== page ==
Contributed by Eric D. Lussier
"How are you?"
"I hope you're doing well."
"Is there anything I can help you with?"
"Have a great day!"
From outside appearances, these types of questions and statements seem to show sensitivity and genuine interest by the inquiring party. But what are the chances that the asker is just going through the motions and doesn't really care what the answer is? I'm going to go out on a limb and say that nowadays, it is high. Very, very high.
Some will say that if you ask the right questions, you'll get the right answers. While this indeed may be true, what happens if you aren't listening?
I've thought many times about the statement from Stephen Covey that "most people don’t listen with the intent to understand; they listen with the intent to reply". So, what if we combined that phrase with the 2,000-year-old Epictetus quote that "we have two ears and one mouth so that we can listen twice as much as we speak"?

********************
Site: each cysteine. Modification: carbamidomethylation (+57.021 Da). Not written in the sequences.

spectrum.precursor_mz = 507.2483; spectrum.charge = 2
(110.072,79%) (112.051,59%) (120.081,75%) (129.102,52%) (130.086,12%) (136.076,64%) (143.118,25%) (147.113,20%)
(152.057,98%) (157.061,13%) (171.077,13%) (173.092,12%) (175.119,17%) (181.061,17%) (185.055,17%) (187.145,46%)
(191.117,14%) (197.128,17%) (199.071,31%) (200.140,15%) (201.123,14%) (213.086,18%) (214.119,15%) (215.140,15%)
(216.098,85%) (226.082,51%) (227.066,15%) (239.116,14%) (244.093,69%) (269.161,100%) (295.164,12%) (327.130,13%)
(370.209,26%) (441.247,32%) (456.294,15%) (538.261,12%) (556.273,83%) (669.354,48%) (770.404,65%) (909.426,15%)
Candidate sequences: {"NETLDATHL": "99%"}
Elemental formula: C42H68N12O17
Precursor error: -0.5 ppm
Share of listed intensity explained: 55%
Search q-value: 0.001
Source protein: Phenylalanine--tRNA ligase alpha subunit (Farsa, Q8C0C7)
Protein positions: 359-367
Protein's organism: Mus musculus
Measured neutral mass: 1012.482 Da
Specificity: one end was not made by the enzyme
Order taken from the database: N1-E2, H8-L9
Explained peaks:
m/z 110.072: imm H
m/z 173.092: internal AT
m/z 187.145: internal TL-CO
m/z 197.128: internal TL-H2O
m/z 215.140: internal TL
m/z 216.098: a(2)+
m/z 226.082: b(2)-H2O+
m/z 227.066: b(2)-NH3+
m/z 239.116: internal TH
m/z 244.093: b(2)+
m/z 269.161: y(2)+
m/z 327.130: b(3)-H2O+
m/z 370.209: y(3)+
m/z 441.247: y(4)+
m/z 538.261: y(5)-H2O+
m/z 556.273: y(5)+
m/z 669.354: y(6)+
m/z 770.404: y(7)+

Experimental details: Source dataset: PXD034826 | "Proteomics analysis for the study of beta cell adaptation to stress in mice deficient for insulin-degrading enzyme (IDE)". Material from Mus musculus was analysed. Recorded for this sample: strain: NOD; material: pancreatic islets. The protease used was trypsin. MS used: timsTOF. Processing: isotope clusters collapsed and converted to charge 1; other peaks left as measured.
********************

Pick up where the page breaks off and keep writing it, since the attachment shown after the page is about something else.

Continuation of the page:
What if we remove any self-interest and truly attempt to empathize with the individual that we are speaking to by being sincere and more so, by active listening? I get it, you're busy. We're all busy. But next time you ask someone "how are you?", ask it like you really, really mean it.
Perhaps you'll hear what the pain points are on a project. What the difficulties are in their day-to-day work. A common bond while outside of the office. Insight on where they believe the future of their profession is going.
That’s it. That’s the post.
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